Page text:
I’ve had a post lurking (yes, lurking) in draft mode for about a month now. It’s been sitting there simply because it is a diatribe about how the music industry really has not really helped in innovation but has been more of a tool for imposing legislation and squeezing every last dollar out of us. Ok, it’s really a tirade which I have yet to be able to clean up simply because every time I re-visit it I get all riled up and write more harsh things.
While I write this post, thinking about the other one, I’m pretty sure I can feel my blood pressure rising. Yet I’m immediately calmed simply because I have music playing in the background. What music you say? Glad you asked.
I am currently listening to the first 9 tracks of the latest Nine Inch Nails 36 track, 2 disc set called Ghosts I-IV. The calming part is that this album has been released under a Creative Commons Attribution Non-Commercial Share Alike license.
This music arrived unexpectedly as the result of an experiment. The rules were as follows: 10 weeks, no clear agenda, no overthinking, everything driven by impulse. Whatever happens during that time gets released as… something.
The end result is a wildly varied body of music that we’re able to present to the world in ways the confines of a major record label would never have allowed – from a 100% DRM-free, high-quality download, to the most luxurious physical package we’ve ever created.
So the music is ‘experimental’, yet the reality is that 5 years ago or so it would have been pressed to CD and shipped out to stores to decide its fate. Instead, we can now actually go directly to the site, and download the music without restriction. Want to use it? Great, just make sure you follow the CC license and you’re good to go. But wait, want to download all 36 tracks? Great, pay just $5. Want more than digital – want various physical editions? Great, you can order them off the site too.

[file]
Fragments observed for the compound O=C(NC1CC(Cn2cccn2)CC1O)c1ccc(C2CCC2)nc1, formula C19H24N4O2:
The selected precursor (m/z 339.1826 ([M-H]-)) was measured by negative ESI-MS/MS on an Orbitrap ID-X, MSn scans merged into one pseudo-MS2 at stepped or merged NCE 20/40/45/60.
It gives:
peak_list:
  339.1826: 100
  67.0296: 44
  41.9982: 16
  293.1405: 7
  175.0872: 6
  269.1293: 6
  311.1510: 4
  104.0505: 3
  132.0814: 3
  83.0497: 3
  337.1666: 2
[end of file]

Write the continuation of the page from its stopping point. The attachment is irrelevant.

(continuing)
Not only is there a free component, but if you actually want a limited edition in the physical you can get that too (sadly the first 2500 ‘ultra-deluxe limited editions’ are already gone). Sure there have been many bands who have released free downloads and have sold physical albums – but that’s not the point.
NiN has actually said that we can share their music, we can’t use it for commercial purposes, and if we share it, we just need to attribute it back to them – otherwise, go nuts. Oh, and if you’re a collector and would like some great stuff, we have physical versions available too that are pretty sweet – but don’t worry download folks, we’re going to include some web graphics, wallpapers, and a PDF with all the artwork for the album too in your download.
The fact that there is such extremes in the presentation, speaks volumes that I hope other bands will pick up on. I am hoping that the change is upon us where bands realize that they can actually provide music for free, they can still sell their albums (better make it worth buying though!), and when all is said and done, the people have talked you up globally, and have become in love with your music. The fact is that $5 for 36 tracks isn’t all that much (and I’ll likely pay it), yet come to Toronto and I’ll pay whatever price you set to actually see you live. Heck, spend a week and have sold out shows every single night.
The simple statement “we’re able to present to the world in ways the confines of a major record label would never have allowed” sums it all up nicely, doesn’t it?